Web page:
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How to Read Comics

You'll never read the funnies the same way again.

Like all good folks, you liked The Avengers and loved The Dark Knight. But these characters didn't just emerge from some Hollywood bigwig's noggin. No, they've been around for decades in the pages and panels of comic books.

You may think that comics are for kids and weird old men who wear sweatpants a lot. Well, we hate to break it to you, but comics haven't been for kids in about 30 years (though the creepy old dudes still lurk about), so you have no excuse for missing out. Fortunately, Shmoop is here to help you—just in time for what many are calling "the graphic literature Renaissance."

In this course, we'll walk you through the basics of the medium: what are comics? how do they work? how do you read them effectively? and why oh why do people keep calling them graphic novels?

By the end of this course, you'll never call it child's play ever again.

Course Breakdown

Unit 1. Sequential Art a.k.a. Comix a.k.a. Graphic Novels a.k.a. Comics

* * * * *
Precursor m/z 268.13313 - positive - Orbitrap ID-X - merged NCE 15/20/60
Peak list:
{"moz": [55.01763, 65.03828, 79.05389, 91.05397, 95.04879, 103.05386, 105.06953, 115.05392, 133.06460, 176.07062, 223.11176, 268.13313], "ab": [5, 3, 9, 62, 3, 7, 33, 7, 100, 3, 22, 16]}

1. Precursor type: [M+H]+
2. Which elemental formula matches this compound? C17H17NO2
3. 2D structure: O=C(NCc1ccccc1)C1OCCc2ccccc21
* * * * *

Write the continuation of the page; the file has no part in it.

In these 15 lessons, you'll learn some fancypants sequential art lingo, read a few long-form comics, and get to thinking about comics as literature.

Sample Lesson - Introduction

Lesson 1: Defining Your Terms

"I was reading comics when they were still socially stigmatized."

Imagine a man. He wears glasses, has a ponytail even though he's balding, smells a little bit like flat Mountain Dew, and is shaped like an egg.

Got it?

Now, what do you think that guy is into? Comic books, maybe? We figured. For decades, comics were the realm of the most despicable geeks, nerds, and other people of the dweeb variety.

And then came The Dark Knight.

Recent developments have eroded that old image of the sun-shy, salivating comic collector. Comics are blowing up in a big way and publications like Time Magazine and the New York Times have included comic reviews in their periodicals. Comics have finally arrived as serious literature... or art... or both. They even changed their name to graphic novels to appeal to the intellectual crowd. Yep, graphic novels are just comics that wear tweed.

It's safe to say comics aren't for social misfits anymore, and you should probably get to jumping on this bandwagon. Allow Shmoop to peer pressure you.

In this lesson, we'll start with your preconceived notions about the art form. We'll generate a list of words or phrases you think of when you hear the word "comics," and by the end of it all, we'll have a working definition of the term.